According to Dominic Gates, The Seattle Times correspondent, Boeing concluded the first phase of airworthiness testing of its 767 tanker prototype on June 2, 2015. This time the plane even looked like a real KC-46 tanker, though it is not quite there yet. This first prototype plane is testing the airframe and how it flies. The second test plane, which will be a real KC-46 tanker outfitted with working aerial-refueling systems, is to fly in summer.
On Tuesday’s flight, the Boeing KC-46 tanker prototype for the first time carried a refueling boom, a rigid tube extended back from the plane’s underside that is used to pass fuel to an aircraft flying behind and below the tanker. The prototype was also fitted with wing-refueling pods, which are used to refuel aircraft with different in-flight fuel-docking systems that fly behind and to the side of the tanker.
This equipment was not wired up and was not functional. However, the flight provided data on how these external attachments affect the jet’s behavior.
After the prototype’s maiden flight in December 2014, Boeing worked on the plane for five full months before it flew again. Then it flew three test flights on successive days last week. Tuesday’s flight lasted 4.3 hours and went well, said tanker spokesperson Chick Ramey.
Boeing has a contract to deliver to the U.S. Air Force the first 18 operational KC-46 tankers in 2017. The Air Force plans to buy a total 179 tankers under a $49 billion contract.
This first test plane will now enter planned ground testing, including Federal Aviation Administration (FAA) certification testing of the fuel systems. After that, it will return to the air for the next phase of airworthiness testing, which will push the limits of speed and altitude and support follow-on testing. The final two test airplanes in the flight-test program are expected to fly by the end of the year, Ramey said.
Moreover, it is said in the Defense-aerospace.com that the Naval Air Warfare Center Weapons Division (NAWCWD) successfully supported the Boeing KC-46 tanker with the most detailed, advanced weapons survivability test series ever conducted at the Weapons Survivability Lab (WSL), China Lake, California on April 7.
«Excellent tests», said KC-46 lead engineer Scott Wacker, weapons survivability expert. «These have never been done before, so I’m happy to say that we met all our objectives. I believe that we are advancing the state of the art in understanding vulnerability in aircraft». (Source: US Naval Air Systems Command)
The tests, outlined by the KC-46 Live Fire Test and Evaluation Program (LFT&E), will be used to assess KC-46, system-level survivability in high fidelity, operational environments against ballistic and advanced threats. The results provided a wide range of data instrumental in mitigating worst-case scenarios for the aircraft, which directly improves and preserves warfighting capability. «There were over 330 channels collecting raw data, 10 high speed cameras recording 10,000 to 100,000 frames per second and 30 real time video feeds», said Eric Brickson, KC-46 LFT&E engineer. «We had a very extensive list of requirements and NAWCWD met them all».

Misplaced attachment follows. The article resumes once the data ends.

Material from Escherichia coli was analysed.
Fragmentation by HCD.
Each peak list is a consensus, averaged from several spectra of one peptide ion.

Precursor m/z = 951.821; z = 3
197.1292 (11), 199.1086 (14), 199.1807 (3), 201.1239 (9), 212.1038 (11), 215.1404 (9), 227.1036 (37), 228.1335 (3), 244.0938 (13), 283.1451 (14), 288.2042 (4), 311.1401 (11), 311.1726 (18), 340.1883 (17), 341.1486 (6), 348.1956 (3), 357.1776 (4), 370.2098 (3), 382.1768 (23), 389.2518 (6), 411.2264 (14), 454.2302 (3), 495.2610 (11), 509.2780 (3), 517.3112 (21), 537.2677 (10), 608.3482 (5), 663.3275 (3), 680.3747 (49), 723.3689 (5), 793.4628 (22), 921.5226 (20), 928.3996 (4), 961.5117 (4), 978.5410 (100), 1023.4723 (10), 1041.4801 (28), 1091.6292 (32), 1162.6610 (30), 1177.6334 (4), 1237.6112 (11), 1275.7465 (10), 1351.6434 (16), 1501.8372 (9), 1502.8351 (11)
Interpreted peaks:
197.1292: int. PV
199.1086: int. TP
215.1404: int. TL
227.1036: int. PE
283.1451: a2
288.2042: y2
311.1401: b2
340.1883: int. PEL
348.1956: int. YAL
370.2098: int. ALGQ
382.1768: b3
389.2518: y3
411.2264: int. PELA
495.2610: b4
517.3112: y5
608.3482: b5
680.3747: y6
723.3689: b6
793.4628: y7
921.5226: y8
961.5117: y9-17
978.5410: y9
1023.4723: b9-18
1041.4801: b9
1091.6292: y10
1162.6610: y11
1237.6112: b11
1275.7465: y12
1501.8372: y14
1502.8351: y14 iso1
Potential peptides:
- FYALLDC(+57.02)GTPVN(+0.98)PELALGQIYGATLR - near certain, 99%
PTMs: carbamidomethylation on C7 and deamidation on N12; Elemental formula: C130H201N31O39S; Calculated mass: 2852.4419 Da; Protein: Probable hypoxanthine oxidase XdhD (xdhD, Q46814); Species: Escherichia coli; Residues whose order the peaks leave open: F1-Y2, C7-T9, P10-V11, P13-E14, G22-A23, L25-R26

Representatives from NAWCWD, Boeing, the U.S. Air Force and the Institute for Defense Analysis were among several of the organizations and stakeholders present to witness the event at the WSL. «It was a very successful test», said Col. Chris Coombs, Air Force. «We designed these tests against the aircraft to see how it would perform, so we’d know if the people, whether they are pilots, operators or passengers, could survive on this plane under the most relevant of circumstances».
According to the KC-46 Program Office, plans call for the procurement of 179 KC-46s to replace one third of the existing aerial refueling fleet.
Primary Function: Aerial refueling and airlift
Prime Contractor: The Boeing Company
Power Plant: 2 Pratt & Whitney 4062
Thrust: 62,000 lbs/275.790 kN/28,123 kgf – Thrust per High-Bypass engine (sea-level standard day)
Wingspan: 157 feet, 8 inches (48.1 meters)
Length: 165 feet, 6 inches (50.5 meters)
Height: 52 feet, 10 inches (15.9 meters)
Maximum Takeoff Weight: 415,000 pounds (188,240 kilograms)
Maximum Landing Weight: 310,000 pounds (140,614 kilograms)
Fuel Capacity: 212,299 pounds (96,297 kilograms)
Maximum Transfer Fuel Load: 207,672 pounds (94,198 kilograms)
Maximum Cargo Capacity: 65,000 pounds (29,484 kilograms)
Maximum Airspeed: 360 KCAS/0.86 M/414 mph/667 km/h
Service Ceiling: 43,100 feet/13,137 m
Maximum Distance: 8,400 miles/13,518 km
Pallet Positions: 18 pallet positions
Air Crew: 15 permanent seats for aircrew, including aeromedical evacuation aircrew
Passengers: 58 total (normal operations); up to 114 total (contingency operations)
Aeromedical Evacuation: 58 patients (24 litters/34 ambulatory) with the AE Patient Support Pallet configuration; 6 integral litters carried as part of normal aircraft configuration equipment